County Council to consider immigrant, refugee resolution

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One councilor fears move may risk millions in federal funds for LANL

By Tris DeRoma

Los Alamos County Council is expected to consider a resolution Tuesday, taking an official stand against unjust treatment of immigrants and refugees.
The move is a reaction to President Donald Trump’s attempt to ban refugees from six countries, but at least one councilor fears the timing risks millions in federal funding for the Los Alamos National Laboratory.
The resolution calls for all branches of the county government, including local law enforcement, to respect a person’s universal rights to due process and equal protection under the law and that county services “observe the fundamental American value that all people including immigrants and refugees should be treated with respect, justice and compassion.”
The resolution, sponsored and written by Councilor Pete Sheehey, was in part a reaction to an executive order issued by President Donald Trump’s ban on refugees from six Muslim-majority countries as a strategy against terrorism.
The federal courts have challenged Trump’s ban, and arguments for and against are expected to be heard in April.
“Yes, there is an issue with terrorism, and yes, we certainly have a right to defend ourselves. But, we also have, in this country, laws and a constitution that says that all persons have the right to due process under the protection of the law,” Sheehey said. “I didn’t see that action reflect that, and as we’ve seen, the courts agree.”
Sheehey is asking that the county adopt the resolution Tuesday.
County Councilor James Chrobocinski said he disagrees with Sheehey, saying that although his wife legally immigrated to America, he believes the resolution is beyond the county’s scope.
“Our job is to take care of county business. It is not to get into national political issues that we have no impact on whatsoever,” Chrobocinski said. “Passing this resolution does absolutely nothing to impact immigrants and immigrant rights, whether legal or illegal.
“At a time when we are asking the Trump administration to increase lab funding, this is likely to jeopardize that.”
President Barack Obama’s requested budget for 2017 for LANL was $2.2 billion.
The county receives about 8 percent in annual funding from the federal government, which is about $24 million. A majority of that funding goes to support the Los Alamos Fire Department.
Sheehey said this resolution is not about changing the county’s laws when it comes to dealing with county residents who may be here illegally, but to remind those in county government and law enforcement to treat all county residents equally and fairly.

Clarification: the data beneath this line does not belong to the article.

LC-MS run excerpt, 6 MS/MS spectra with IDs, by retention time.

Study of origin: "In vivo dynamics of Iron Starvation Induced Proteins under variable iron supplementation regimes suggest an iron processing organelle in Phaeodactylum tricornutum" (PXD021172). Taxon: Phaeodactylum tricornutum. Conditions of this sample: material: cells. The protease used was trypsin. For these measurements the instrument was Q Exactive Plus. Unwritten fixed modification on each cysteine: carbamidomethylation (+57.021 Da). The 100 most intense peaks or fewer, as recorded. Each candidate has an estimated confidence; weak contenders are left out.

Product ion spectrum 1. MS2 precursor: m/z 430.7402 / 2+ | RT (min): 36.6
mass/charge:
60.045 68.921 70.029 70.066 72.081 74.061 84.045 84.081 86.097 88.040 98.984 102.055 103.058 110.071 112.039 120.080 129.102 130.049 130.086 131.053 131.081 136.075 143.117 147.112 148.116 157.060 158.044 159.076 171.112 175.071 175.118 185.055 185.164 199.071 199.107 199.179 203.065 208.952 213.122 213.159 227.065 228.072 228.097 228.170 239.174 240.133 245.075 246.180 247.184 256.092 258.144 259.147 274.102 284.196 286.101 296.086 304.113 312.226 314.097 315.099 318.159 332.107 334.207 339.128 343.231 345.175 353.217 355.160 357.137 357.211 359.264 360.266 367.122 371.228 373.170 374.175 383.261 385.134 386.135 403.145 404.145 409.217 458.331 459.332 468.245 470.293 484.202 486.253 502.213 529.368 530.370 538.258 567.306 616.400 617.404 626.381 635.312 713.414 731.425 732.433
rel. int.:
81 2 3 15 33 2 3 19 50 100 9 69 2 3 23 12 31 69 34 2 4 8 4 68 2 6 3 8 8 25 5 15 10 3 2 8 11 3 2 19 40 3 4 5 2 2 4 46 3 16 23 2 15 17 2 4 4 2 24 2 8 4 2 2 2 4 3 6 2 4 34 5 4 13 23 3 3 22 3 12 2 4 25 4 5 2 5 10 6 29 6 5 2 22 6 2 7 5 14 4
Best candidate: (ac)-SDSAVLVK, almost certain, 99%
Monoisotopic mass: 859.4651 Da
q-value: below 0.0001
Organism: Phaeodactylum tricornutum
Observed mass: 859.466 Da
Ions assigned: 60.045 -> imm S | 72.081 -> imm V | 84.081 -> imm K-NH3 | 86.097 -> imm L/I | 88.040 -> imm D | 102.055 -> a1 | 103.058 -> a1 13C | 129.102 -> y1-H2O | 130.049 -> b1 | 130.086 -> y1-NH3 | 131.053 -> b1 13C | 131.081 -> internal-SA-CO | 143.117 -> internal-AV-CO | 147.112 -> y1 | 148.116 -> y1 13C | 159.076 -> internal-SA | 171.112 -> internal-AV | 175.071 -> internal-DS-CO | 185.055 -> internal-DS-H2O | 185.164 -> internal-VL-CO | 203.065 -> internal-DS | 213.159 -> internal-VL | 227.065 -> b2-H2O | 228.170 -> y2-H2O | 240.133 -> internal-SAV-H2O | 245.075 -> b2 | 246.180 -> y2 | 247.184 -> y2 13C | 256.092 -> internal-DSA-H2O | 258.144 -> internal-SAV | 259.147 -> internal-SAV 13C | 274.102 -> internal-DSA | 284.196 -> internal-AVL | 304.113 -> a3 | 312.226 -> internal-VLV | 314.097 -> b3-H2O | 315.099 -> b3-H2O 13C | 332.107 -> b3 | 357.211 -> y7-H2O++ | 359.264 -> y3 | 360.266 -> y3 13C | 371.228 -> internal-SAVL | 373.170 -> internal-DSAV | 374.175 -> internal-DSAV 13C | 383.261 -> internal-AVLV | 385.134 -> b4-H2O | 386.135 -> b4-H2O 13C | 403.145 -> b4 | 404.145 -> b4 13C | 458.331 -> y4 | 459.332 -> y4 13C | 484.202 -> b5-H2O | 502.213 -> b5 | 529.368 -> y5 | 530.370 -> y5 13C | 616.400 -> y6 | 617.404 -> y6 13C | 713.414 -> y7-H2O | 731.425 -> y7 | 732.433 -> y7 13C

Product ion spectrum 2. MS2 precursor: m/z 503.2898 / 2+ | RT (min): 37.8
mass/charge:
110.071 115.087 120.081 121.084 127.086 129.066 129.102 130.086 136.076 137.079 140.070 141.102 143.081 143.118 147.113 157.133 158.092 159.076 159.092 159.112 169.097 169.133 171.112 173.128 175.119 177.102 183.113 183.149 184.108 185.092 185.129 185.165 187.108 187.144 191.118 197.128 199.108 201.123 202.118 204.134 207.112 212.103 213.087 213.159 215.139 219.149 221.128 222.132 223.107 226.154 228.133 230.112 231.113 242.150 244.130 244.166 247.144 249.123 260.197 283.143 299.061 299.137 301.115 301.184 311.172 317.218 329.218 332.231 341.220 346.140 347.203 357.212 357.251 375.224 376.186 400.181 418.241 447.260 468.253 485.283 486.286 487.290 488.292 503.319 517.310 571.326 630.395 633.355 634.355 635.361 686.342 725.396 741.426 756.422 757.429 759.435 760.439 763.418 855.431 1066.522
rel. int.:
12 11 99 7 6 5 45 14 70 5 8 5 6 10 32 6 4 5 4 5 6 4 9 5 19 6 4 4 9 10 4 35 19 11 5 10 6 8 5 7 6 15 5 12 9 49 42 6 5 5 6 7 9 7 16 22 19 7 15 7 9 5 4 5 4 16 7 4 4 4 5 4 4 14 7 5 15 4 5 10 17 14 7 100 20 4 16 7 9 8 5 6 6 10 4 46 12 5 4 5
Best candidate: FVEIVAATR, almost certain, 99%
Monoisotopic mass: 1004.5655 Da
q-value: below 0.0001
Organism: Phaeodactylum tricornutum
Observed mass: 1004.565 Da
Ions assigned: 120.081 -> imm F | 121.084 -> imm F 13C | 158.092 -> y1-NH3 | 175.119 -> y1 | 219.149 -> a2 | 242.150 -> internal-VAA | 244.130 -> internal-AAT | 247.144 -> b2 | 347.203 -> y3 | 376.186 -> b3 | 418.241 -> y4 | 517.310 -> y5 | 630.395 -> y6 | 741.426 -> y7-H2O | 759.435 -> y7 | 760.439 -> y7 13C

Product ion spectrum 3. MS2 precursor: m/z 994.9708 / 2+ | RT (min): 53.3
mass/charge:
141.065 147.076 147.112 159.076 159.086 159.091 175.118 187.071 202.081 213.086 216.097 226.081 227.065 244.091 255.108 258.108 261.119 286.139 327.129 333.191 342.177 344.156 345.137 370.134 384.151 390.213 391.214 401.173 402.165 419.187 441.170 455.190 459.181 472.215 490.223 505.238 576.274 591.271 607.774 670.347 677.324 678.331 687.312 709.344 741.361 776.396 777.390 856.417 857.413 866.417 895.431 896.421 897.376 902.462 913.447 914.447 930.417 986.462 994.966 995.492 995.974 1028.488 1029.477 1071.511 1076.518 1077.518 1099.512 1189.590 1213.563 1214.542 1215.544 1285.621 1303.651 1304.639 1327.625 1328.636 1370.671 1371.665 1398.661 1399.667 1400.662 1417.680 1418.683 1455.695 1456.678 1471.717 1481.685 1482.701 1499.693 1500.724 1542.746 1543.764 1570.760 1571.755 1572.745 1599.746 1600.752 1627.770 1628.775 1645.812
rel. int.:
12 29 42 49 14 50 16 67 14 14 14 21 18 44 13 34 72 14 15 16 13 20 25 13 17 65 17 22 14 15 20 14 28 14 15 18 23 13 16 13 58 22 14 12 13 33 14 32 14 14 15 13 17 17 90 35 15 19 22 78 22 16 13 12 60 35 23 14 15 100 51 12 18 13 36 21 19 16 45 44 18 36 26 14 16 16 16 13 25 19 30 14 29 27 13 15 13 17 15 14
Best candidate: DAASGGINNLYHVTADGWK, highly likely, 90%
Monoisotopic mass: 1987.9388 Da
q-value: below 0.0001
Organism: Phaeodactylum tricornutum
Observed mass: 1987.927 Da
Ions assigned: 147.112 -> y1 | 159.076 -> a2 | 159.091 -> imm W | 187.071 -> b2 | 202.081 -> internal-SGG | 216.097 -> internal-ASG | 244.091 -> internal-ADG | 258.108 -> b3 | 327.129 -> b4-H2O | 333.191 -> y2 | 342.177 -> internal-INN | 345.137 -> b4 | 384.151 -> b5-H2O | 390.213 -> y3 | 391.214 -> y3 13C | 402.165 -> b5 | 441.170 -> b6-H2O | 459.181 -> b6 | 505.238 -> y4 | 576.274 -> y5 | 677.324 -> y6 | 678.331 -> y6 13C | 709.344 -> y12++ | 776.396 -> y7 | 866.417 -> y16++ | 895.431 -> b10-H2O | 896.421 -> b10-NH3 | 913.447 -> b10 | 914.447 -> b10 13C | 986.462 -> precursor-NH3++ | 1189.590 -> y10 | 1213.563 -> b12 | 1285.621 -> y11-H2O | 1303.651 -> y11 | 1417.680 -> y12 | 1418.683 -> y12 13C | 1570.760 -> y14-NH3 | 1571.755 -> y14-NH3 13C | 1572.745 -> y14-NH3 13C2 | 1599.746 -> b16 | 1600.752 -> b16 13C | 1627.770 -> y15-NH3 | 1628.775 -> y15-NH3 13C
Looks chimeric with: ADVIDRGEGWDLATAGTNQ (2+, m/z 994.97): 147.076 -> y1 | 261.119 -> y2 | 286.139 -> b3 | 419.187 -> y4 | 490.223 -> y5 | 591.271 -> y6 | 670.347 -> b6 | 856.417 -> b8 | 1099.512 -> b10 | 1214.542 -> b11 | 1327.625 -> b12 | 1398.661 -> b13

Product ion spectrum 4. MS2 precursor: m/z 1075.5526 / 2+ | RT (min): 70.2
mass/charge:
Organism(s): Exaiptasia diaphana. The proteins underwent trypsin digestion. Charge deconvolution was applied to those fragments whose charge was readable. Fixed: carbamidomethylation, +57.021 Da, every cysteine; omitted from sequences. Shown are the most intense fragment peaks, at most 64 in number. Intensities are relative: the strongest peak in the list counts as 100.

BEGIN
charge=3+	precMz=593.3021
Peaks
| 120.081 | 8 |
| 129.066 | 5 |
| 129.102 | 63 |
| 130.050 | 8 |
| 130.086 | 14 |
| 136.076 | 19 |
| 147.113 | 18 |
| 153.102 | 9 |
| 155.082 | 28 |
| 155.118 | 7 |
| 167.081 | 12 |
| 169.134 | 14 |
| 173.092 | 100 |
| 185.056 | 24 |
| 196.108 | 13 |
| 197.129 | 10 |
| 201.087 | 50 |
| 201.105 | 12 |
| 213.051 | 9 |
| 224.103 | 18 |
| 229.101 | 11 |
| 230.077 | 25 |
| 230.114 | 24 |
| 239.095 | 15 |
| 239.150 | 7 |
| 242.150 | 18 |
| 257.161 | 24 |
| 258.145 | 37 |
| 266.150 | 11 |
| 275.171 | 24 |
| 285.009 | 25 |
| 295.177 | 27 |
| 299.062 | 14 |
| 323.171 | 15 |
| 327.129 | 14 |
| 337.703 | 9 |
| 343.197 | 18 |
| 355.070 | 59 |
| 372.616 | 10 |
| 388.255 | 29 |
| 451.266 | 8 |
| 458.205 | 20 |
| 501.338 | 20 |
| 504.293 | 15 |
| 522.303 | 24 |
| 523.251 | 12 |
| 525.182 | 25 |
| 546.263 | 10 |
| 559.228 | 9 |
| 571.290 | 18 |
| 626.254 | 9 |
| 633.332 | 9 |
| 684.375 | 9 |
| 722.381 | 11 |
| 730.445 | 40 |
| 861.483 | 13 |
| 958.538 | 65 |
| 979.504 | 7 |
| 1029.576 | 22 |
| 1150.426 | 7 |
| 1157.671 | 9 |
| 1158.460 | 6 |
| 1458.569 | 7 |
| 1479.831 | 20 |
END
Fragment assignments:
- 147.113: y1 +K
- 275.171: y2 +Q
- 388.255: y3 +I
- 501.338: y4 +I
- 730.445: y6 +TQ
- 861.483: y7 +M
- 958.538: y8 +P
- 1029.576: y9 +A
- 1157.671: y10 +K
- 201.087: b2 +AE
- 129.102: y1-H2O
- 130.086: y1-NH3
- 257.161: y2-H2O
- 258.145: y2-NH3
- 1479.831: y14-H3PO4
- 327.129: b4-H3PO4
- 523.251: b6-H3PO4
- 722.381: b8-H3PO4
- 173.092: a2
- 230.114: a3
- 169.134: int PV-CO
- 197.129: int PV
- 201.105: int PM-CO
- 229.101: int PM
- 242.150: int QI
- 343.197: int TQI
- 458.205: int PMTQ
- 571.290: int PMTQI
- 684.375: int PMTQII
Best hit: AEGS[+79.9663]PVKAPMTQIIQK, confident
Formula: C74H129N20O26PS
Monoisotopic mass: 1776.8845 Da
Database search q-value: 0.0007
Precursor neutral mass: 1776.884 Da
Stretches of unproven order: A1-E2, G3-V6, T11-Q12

“I’m not trying to make us a sanctuary city or anything like that,” Sheehey said.
Sheehey noted the U.S. Constitution affords rights to all persons living in the U.S., whether they are here legally or illegally.
“When it refers to voting rights, it says citizens. But in other rights it discusses, it says persons,” Sheehey said. “There are legal arguments about that, but even the Supreme Court, particularly for persons within our borders, has largely upheld that even people that are undocumented do have rights. These are American values. This isn’t some liberal idea. This is basic constitutional democracy.”
In February, the City of Santa Fe passed a stiffer resolution, after much debate over whether or not to take the word “sanctuary” out.
Santa Fe officials decided to remove the word “sanctuary” in order for the city’s policies to be legally defensible in a court of law, since there is no legal definition of what a “sanctuary” city is.
According to an Associated Press report about the Santa Fe resolution, officials also wanted to tone down the resolution’s language to avoid “starting a fight with Donald Trump.”
Santa Fe’s resolution also includes language that strictly defines the limits of local law enforcement when it comes to illegal immigration. The resolution also preserves confidentiality of a Santa Fe resident’s immigration status.  
Sheehey wrote a letter that appeared in The Los Alamos Monitor in February about his own immigrant resolution. He has also reached out on social media to his constituents about the issue.
He said the reaction to his stance has mostly been for the resolution.
“The point of this resolution is just to say that it’s an American value that we treat all people, including immigrants and refugees, with respect and justice. That’s all this resolution basically states,” Sheehey said. “We have to also deal with issues of defense and terrorism, but we can do that in a way that reflects our nation’s values.”


Support Sheehey Resolution

I sincerely hope the County Council will strongly support Councilor Pete Sheehey’s resolution urging county-wide support for every person’s universal rights, and including the affirmation that “all people including immigrants and refugees should be treated with respect, justice and compassion.”

It has been said the resolution is beyond the county’s scope and does nothing impacting individual rights beyond what is already covered under existing law. I couldn’t disagree more. Existing laws have done little to curb the disturbing rise of hate crimes across our country. People should not just remain passively silent. There are times when it is important to be seen publicly and heard loudly declaring what is right and just and moral.

I want to see my county, my home-place for over forty years take this stand. If we want our county to be seen clearly as a welcoming, tolerant community, a good tourist destination, and a comfortable place to work and live, then the Council should take this stand and pass this resolution.